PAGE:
Did you always have Vicky Kaushal in mind?

I had him in mind not while writing but once I finished writing. I don’t like thinking about the actor while I am writing because then you write according to that actor’s capability. After watching Masaan, I just wanted to speak to Vicky. A friend helped connect us and I told Vicky that when I become a director, I would like to do one film with him. Little did I know that my first film will be with him.

Why did you decide to go to Serbia to shoot?

The kind of gear — guns, clothes we needed, we had to be as authentic as possible. We had to show army in the right light. Those guns which the special force uses are not available in India except with special force officers. If we had to make the film in India then literally we had to borrow the gun from the special forces which was obviously not possible. Also, the topography of Serbia matches Kashmir and that is how we landed in Serbia and shot all the action sequences over there. We also shot in Mumbai.

Vicky Kaushal in the trailer of Uri. YouTube screengrab

Vicky Kaushal in the trailer of Uri. YouTube screengrab

What were the major challenges you faced?

To give that kind of scale in a small budget. Budget was really controlled and we had to see that we don’t compromise on scale. Every day, we would come up with some ingenious ways of making everything look real and grand and, at the same time, make sure that we were not over-spending. The climatic conditions were very difficult. Temperature in Serbia was really low, we were in the middle of a jungle and it would suddenly start raining. Shooting on slippery slopes and mountainous terrain was tough. The idea was to create the drama in the real world and that was quite challenging. Vicky, Yami (Gautam), Mohit (Raina), Pareshji (Rawal, Kirti (Kulhari), all of them have done a fantastic job. They were all doing something that they have never done before.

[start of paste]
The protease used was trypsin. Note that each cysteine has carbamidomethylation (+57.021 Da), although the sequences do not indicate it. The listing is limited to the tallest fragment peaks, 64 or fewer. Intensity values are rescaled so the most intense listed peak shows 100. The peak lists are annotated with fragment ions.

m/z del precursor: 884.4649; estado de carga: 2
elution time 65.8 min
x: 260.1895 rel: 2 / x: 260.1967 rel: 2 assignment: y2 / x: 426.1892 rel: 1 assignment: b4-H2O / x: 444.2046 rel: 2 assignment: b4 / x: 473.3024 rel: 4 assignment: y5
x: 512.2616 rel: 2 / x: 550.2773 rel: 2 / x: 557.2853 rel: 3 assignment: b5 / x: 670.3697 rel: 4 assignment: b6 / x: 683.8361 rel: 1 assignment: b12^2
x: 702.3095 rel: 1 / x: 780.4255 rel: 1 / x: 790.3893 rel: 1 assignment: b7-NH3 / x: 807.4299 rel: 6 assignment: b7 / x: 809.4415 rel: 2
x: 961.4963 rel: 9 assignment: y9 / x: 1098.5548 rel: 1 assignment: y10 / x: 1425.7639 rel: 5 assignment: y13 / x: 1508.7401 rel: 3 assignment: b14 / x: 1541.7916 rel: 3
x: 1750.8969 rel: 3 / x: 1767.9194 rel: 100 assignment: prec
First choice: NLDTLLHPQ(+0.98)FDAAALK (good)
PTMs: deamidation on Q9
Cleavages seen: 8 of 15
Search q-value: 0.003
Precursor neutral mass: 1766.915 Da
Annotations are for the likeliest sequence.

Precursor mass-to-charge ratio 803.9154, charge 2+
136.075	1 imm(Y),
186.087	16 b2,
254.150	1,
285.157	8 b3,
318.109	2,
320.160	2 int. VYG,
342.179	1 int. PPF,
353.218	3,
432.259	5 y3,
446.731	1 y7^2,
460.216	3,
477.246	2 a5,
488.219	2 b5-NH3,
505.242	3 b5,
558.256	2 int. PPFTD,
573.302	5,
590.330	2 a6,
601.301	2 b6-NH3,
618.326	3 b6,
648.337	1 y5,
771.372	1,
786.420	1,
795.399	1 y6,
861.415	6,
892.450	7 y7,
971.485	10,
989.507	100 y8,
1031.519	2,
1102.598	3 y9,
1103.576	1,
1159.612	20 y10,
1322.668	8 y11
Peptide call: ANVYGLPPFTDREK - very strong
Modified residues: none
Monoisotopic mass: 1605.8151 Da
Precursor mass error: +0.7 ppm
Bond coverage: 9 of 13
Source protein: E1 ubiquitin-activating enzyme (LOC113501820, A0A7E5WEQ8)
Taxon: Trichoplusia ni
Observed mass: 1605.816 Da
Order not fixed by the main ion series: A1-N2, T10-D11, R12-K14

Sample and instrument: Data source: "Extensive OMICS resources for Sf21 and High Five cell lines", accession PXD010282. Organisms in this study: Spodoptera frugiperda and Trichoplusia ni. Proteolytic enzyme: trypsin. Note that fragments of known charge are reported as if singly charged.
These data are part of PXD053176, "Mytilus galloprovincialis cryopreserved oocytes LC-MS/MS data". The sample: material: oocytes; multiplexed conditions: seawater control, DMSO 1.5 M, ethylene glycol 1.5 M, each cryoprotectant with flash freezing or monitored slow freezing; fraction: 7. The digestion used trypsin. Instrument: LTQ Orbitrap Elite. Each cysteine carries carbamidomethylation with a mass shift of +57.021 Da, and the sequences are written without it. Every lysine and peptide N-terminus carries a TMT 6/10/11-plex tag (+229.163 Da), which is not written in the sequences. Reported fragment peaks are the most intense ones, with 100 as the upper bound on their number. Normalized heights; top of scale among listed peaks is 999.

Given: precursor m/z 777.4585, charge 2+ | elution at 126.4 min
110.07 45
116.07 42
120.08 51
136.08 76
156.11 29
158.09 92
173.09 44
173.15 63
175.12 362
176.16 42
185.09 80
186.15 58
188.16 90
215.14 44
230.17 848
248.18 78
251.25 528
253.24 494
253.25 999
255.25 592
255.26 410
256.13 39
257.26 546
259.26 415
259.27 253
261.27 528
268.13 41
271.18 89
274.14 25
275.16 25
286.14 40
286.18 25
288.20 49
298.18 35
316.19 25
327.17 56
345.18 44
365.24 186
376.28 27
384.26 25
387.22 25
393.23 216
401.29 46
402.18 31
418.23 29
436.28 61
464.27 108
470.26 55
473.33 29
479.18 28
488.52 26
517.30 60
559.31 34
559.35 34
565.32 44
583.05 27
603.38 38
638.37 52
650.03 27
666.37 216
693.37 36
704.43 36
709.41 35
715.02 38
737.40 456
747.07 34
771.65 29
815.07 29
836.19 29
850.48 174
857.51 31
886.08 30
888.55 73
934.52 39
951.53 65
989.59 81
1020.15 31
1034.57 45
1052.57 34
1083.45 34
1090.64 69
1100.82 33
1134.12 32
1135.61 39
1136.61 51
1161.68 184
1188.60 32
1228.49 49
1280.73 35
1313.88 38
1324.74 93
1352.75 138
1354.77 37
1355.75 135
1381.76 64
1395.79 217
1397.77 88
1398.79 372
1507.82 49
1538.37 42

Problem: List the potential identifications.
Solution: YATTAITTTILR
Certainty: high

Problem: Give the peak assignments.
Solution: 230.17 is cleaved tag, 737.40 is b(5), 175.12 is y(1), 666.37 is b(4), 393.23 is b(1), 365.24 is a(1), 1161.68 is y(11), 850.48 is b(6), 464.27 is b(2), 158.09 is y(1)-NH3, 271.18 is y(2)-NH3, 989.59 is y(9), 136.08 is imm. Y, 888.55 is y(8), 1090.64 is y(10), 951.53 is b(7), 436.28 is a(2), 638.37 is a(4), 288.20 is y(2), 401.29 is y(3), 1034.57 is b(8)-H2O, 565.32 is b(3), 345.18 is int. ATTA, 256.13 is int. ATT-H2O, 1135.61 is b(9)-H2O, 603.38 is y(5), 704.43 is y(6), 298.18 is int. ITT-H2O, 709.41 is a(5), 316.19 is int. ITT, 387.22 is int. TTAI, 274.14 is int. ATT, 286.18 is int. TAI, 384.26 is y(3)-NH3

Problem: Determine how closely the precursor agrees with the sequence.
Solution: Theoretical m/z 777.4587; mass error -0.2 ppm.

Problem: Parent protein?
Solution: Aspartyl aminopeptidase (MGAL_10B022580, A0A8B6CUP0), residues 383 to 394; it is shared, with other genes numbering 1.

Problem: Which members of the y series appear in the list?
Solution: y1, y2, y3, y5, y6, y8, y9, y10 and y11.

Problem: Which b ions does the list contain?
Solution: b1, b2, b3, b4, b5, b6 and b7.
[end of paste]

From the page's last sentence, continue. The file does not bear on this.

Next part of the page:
Your film is called BJP propaganda by a certain section also considering the timing of the film’s release, which is so close to the 2019 general elections?

The film is dedicated to the army; it is about the army. BJP were the ones who took that decision (surgical strike) so you have to give that credit to them. If you watch the film, 95 per cent is about what army did, how they pulled it off, how the Intelligence Department worked, how ISRO (Indian Space Research Organisation) and DRDO (Defence Research and Development Organisation) worked. How each and every department with single-minded focus worked towards achieving that goal of surgical strike. It is a democratic country and if some people want to say it is a propaganda film, it is fine. If some feel that the film is made for the army, I am happy about it. We are filmmakers, story-tellers, we look for great stories. It doesn’t matter where it comes from. Tomorrow, if a great story comes from an incident which had happened during Indira Gandhi regime, I would love to show that. Also, the release date of Uri was decided long back. Then, 11 January date worked for us because 15th is also Army Day, and then 26th is Republic Day, so the country is already in that mood.